Case update: David Alan Webb and Solicitors Regulation Authority [2013] EWHC 2078 (Admin)

5 August 2013

The High Court declined to quash the Solicitors Disciplinary Tribunal's Regulation decision that a solicitor had been dishonest in circumstances where no motive and or the certainty of discovery was apparent.


The claimant was a solicitor of 35 years’ experience, at the relevant time operating as a sole practitioner. 

In 2002 he started to receive instructions from Mr Wilkins and it was accepted that a deep and close relationship developed with him.  Mr Wilkins suffered from a neurological disorder affecting his muscles.  Mr Wilkins was also advised by Mr Salmon, an accountant. 

In April 2009, the claimant received instructions from Mr Salmon setting out Mr Wilkins’ instructions for a new will, providing for: the claimant and Mr Salmon to be co-executors and trustees of the will; a bequest of £35,000 to Mr Salmon, and the cancellation of outstanding debts owed to Mr Wilkins by two individuals.  One of those individuals was Norma Barton, colleague of the claimant who was also in a “close personal relationship” with him.  No provision was made for Mr Wilkins’ daughter with whom he had not had any contact for “many years”.

In order to minimise his tax liabilities, Mr Wilkins received advice from Mr Salmon to transfer the freehold title of a commercial property he owned to a limited liability partnership, which was to hold the property on trust for him.  Mr Salmon was one of the partners of the incorporated partnership, known as Richardson Memorials Properties LLP (RMP). 

On 3 June 2009 the claimant wrote to Mr Wilkins enclosing a TR1 to effect the transfer of title of the commercial property to RMP.   Shortly after and within the month, Mr Webb became aware that Mr Wilkins was, in short form, dissatisfied with his services, with the effect that he understood he would not receive further instructions from him.  Nevertheless, the TR1 form was returned, signed by Mr Wilkins to the claimant some time (approximately) in late February 2010.

On 27 May 2010, the claimant submitted an AP1 to the Land Registry in order to register the transfer of the property.  This was returned by the Land Registry on account of there being no land transaction return lodged with it.  On 4 June 2010 the claimant re-submitted the form, explaining the absence of the land transaction return on account of the fact that no consideration applied to the transfer.

On 6 June 2010 Mr Wilkins wrote to the claimant informing him that he no longer wished the claimant to act for him in any capacity, that he had instructed new solicitors Messrs Barnes Coleman & Co (Barnes Coleman) and specifically revoking his instructions for transfer of the commercial property to RMP.  Where that transfer had taken place, he requested reversal of the transfer. The claimant duly wrote to the Land Registry on 7 June 2010 asking them not to register the transfer and to return the AP1.  The Land Registry cancelled the application on 10 June 2010.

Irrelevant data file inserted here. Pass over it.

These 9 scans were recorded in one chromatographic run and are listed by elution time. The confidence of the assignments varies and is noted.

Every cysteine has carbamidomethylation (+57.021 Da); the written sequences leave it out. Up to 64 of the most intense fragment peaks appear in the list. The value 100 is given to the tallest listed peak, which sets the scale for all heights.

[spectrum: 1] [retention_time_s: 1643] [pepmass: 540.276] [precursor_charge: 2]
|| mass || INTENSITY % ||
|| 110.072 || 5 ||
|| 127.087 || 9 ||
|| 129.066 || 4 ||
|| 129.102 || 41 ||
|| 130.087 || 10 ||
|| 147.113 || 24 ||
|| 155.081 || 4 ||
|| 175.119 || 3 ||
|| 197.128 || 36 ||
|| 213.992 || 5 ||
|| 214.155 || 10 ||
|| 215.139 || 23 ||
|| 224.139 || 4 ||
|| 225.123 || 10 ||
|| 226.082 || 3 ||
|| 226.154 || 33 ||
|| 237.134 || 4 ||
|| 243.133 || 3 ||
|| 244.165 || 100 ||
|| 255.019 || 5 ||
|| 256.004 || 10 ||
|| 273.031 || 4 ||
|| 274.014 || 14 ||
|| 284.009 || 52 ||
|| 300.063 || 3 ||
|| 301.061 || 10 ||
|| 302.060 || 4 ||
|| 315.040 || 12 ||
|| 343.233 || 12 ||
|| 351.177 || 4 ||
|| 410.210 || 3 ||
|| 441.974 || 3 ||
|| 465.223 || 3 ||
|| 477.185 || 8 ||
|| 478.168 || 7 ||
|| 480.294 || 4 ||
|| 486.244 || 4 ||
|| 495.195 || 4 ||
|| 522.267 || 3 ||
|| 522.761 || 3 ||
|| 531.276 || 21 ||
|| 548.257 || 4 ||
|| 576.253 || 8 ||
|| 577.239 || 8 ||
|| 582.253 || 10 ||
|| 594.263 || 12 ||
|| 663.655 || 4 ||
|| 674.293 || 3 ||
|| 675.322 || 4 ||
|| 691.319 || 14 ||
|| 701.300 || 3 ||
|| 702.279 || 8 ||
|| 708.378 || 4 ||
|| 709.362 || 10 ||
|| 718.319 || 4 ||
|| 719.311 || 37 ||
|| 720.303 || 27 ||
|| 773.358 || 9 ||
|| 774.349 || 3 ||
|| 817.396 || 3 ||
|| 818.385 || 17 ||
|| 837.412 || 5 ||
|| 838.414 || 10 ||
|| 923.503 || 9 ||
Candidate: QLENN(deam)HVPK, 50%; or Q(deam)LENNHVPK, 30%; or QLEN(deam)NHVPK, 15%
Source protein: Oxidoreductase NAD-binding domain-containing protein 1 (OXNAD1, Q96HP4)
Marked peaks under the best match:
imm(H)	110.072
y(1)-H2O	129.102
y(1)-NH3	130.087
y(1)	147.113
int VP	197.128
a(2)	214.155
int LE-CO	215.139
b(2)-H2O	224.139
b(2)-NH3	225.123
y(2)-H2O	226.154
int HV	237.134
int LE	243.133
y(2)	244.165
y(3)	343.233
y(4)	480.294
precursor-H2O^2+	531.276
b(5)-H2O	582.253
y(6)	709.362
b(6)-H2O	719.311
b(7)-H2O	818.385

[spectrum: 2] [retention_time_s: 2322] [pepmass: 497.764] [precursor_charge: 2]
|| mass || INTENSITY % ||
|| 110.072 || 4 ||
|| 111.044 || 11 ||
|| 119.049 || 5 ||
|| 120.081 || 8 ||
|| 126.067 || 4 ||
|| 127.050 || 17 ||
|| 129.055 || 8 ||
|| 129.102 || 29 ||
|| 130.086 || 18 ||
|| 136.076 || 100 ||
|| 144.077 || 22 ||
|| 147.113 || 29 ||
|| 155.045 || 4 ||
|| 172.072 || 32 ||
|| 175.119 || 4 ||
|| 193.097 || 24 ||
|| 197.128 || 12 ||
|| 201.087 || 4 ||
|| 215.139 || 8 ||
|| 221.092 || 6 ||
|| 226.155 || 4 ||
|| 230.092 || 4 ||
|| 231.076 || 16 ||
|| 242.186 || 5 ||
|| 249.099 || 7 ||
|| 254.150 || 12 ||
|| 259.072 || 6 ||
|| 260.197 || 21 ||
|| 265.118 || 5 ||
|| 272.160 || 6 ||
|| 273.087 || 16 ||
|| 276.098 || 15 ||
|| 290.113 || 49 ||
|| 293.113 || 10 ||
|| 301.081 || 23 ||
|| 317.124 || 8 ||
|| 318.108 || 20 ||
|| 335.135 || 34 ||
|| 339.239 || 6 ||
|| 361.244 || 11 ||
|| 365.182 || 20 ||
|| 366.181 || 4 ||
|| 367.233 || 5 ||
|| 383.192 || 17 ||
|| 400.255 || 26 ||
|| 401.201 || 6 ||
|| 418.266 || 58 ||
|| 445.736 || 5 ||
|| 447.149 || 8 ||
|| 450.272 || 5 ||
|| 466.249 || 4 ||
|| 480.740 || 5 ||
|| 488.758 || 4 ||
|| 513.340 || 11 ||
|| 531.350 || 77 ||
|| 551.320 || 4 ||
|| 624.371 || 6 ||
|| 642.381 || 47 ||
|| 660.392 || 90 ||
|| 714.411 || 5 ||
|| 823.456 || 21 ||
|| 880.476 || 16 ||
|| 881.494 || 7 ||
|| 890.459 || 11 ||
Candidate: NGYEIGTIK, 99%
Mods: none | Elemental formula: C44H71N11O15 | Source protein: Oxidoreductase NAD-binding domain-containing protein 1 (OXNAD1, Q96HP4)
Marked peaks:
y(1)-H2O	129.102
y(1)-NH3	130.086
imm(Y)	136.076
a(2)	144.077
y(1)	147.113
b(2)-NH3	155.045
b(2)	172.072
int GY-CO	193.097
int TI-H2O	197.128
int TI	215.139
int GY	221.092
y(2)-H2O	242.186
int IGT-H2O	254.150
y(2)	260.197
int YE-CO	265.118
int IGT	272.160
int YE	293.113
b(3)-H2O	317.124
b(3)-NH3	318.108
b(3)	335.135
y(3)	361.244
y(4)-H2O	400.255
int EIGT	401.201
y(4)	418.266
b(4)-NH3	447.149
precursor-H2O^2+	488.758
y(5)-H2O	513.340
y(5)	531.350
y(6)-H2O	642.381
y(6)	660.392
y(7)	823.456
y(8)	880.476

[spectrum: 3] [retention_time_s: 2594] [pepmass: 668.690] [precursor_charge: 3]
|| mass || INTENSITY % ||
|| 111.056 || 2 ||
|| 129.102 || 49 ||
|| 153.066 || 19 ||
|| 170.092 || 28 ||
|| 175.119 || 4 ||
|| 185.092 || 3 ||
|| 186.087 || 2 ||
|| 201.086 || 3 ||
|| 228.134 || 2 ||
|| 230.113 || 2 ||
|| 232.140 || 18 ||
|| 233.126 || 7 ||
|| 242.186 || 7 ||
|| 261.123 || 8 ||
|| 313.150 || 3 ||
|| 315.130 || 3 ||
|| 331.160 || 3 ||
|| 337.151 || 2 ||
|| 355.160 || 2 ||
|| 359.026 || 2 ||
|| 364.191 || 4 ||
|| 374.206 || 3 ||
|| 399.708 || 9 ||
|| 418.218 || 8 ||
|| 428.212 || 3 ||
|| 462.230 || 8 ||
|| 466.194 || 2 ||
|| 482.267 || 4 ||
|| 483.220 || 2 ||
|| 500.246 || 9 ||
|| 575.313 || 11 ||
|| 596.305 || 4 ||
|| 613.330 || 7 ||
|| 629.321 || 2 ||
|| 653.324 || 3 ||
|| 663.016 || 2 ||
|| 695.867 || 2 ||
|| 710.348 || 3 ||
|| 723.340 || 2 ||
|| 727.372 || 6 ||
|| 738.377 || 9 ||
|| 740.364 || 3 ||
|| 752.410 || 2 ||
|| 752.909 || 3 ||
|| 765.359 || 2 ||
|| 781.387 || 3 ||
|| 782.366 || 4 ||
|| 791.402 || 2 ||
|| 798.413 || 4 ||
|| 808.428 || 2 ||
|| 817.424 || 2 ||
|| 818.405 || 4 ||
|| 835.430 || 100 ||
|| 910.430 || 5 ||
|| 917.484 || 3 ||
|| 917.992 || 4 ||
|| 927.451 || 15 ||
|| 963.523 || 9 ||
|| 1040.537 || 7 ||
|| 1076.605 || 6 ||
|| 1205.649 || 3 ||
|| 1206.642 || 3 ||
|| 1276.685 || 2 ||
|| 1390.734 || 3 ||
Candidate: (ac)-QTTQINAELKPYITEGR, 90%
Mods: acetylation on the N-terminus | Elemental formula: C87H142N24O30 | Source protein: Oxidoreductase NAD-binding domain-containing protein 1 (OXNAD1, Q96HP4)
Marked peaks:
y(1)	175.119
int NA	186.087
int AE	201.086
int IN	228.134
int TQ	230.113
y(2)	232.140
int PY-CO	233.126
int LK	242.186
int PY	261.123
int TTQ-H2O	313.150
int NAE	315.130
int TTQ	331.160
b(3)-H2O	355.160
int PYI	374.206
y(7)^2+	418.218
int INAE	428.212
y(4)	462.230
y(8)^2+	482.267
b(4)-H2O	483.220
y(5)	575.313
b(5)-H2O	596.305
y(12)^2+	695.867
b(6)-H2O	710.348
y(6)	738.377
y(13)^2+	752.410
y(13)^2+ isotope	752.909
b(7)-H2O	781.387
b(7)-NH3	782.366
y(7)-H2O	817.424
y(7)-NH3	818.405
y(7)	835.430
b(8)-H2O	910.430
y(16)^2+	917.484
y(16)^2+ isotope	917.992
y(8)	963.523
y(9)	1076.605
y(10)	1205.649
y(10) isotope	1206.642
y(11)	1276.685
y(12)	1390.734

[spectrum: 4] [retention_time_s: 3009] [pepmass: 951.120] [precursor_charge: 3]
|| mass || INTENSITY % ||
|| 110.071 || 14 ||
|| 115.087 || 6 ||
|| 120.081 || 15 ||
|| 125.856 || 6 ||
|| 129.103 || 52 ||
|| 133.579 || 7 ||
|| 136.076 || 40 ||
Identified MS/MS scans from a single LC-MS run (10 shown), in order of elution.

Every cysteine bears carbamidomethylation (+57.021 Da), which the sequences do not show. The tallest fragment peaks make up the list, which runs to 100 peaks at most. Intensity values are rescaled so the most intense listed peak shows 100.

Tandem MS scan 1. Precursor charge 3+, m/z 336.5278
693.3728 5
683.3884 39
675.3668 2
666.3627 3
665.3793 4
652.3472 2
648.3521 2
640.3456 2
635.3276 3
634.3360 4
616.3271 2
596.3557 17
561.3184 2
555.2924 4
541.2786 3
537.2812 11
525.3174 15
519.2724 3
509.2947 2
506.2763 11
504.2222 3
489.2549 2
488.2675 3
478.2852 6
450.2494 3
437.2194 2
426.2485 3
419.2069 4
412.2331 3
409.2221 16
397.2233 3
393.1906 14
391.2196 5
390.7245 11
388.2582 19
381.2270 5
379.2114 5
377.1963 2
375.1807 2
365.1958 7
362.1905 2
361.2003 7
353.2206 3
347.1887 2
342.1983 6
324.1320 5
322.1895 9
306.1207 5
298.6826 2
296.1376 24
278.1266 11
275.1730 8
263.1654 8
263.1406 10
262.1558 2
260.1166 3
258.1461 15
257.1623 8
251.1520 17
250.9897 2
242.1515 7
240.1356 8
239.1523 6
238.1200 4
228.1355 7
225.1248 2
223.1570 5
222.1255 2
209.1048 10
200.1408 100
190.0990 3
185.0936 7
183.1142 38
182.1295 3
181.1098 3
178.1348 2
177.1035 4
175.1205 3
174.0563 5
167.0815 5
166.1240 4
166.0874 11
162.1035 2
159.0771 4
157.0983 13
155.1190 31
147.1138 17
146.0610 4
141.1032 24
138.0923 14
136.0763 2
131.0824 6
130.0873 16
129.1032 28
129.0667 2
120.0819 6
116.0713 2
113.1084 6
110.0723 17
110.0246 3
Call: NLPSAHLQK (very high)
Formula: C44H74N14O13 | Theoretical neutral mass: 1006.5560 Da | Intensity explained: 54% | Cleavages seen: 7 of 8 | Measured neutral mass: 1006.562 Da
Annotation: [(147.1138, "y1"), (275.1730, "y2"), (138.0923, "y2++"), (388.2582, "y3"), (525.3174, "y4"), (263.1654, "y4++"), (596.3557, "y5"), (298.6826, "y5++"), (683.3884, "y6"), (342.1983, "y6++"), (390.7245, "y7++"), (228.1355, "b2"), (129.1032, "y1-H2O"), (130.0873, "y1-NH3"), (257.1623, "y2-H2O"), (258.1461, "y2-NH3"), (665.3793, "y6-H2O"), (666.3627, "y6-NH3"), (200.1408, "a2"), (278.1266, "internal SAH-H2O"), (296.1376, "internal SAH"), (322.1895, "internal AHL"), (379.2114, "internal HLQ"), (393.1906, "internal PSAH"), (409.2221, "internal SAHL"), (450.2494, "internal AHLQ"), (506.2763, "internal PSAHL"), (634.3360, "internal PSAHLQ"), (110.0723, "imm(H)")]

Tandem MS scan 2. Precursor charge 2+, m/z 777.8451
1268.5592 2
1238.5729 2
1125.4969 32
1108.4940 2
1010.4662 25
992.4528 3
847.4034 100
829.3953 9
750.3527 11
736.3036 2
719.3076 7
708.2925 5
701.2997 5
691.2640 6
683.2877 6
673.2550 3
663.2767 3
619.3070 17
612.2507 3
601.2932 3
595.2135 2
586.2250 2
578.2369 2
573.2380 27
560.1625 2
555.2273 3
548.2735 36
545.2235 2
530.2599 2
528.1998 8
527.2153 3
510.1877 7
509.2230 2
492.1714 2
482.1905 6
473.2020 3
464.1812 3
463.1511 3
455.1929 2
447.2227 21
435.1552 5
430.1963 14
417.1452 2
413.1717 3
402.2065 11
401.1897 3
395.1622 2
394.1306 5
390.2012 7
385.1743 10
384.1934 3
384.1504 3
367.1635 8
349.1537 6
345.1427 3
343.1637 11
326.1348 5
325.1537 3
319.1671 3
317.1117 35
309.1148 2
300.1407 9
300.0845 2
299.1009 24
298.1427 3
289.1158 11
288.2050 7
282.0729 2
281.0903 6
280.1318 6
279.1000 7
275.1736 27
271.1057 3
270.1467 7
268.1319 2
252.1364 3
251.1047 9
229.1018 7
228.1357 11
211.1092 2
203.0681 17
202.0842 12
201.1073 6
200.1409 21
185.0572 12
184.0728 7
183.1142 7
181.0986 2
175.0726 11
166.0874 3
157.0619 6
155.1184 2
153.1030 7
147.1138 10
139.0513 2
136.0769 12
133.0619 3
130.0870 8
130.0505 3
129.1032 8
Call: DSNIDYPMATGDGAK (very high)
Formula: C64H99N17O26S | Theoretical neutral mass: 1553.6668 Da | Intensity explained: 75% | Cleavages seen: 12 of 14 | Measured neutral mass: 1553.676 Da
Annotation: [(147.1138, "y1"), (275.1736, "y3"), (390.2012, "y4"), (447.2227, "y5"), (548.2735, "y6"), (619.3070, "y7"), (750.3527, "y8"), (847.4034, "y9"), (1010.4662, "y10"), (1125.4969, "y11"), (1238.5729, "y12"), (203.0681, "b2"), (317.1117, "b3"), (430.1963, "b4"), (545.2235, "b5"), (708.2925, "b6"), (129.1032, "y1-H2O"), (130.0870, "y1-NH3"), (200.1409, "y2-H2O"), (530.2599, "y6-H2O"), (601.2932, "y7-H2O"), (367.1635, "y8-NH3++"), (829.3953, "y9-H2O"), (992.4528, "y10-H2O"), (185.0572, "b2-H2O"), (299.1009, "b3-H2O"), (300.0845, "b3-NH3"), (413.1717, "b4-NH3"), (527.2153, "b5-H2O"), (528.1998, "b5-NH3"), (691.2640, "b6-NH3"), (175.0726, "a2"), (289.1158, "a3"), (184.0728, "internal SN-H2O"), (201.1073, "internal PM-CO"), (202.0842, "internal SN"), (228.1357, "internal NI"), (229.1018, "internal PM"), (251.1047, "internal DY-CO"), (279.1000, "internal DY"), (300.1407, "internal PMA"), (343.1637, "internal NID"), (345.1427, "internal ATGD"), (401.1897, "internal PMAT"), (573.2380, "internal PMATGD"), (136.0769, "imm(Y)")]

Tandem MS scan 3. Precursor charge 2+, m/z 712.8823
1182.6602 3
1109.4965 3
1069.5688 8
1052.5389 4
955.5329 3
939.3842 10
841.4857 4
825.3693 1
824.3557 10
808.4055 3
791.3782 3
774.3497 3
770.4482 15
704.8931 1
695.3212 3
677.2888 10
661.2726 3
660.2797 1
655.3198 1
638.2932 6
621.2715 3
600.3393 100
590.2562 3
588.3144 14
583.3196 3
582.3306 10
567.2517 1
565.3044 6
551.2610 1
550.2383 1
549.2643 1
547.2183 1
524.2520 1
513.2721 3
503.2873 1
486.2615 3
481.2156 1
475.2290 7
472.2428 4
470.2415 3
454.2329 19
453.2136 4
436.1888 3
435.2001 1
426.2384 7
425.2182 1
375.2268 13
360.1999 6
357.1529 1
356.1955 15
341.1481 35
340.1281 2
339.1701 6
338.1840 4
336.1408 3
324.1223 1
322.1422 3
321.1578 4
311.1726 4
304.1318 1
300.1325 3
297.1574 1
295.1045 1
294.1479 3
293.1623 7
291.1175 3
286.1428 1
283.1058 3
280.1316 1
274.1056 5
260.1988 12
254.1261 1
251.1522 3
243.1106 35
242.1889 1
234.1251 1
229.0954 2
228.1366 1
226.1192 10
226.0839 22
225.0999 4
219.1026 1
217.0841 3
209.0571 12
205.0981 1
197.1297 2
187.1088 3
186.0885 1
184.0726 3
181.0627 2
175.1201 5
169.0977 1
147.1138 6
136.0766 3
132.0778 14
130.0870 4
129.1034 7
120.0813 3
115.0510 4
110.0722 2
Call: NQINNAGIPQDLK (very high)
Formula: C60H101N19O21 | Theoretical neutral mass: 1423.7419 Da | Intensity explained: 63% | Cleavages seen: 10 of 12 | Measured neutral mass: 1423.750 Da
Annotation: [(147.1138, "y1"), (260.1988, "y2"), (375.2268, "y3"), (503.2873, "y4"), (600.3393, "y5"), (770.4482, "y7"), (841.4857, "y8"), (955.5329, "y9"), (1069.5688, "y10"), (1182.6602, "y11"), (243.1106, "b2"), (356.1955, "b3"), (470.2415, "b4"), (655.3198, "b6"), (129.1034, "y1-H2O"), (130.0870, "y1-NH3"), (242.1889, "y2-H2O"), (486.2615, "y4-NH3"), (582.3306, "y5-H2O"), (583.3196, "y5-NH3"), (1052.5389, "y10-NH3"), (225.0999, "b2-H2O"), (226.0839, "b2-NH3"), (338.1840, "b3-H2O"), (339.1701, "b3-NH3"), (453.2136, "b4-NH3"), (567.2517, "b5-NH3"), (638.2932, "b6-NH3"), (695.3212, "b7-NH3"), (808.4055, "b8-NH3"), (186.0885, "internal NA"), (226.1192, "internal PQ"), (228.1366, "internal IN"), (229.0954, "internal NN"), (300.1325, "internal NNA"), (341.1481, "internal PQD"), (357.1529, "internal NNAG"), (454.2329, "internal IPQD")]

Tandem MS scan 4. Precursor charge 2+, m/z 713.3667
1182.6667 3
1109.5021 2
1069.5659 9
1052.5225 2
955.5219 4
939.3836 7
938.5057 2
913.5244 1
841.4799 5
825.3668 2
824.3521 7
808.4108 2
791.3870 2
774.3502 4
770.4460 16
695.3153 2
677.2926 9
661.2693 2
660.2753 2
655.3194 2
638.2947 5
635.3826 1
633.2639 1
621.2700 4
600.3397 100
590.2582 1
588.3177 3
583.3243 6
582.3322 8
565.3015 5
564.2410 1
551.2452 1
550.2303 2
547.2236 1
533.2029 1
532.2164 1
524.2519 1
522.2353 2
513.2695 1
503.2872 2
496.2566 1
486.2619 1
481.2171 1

The claimant wrote to Barnes Coleman the following day confirming that no transfer would be registered (the undertaking).

On 17 June 2010 Mr Wilkins died. It became apparent that he had drafted a new will different to that drafted by the claimant in 2009 leaving the majority of his estate to his daughter.  Mr Salmon and Norma Barton commenced proceedings to challenge the validity of the new will on the grounds of capacity.  The claimant was instructed to conduct that litigation on their behalf.

Breach of undertaking

On 7 July 2010, the claimant wrote to the Land Registry asking them to register the transfer of the commercial property to RMP, referring to “recent correspondence” to “renew the Application for Registration”.  

SRA proceedings

On receiving a complaint from Barnes Coleman, the Solicitors Regulation Authority (SRA) instigated proceedings against the claimant in November 2011.  Of the four heads of the allegation, two of which were admitted, it was alleged that the claimant had breached an undertaking and that this was dishonest.  W admitted the breach, but denied dishonesty on the basis of making an innocent mistake, namely that he had forgotten about his undertaking not to register the commercial property.  In December 2012, the SRA panel found all of the allegations proven together with dishonesty and ordered the claimant to be struck off the Roll of Solicitors.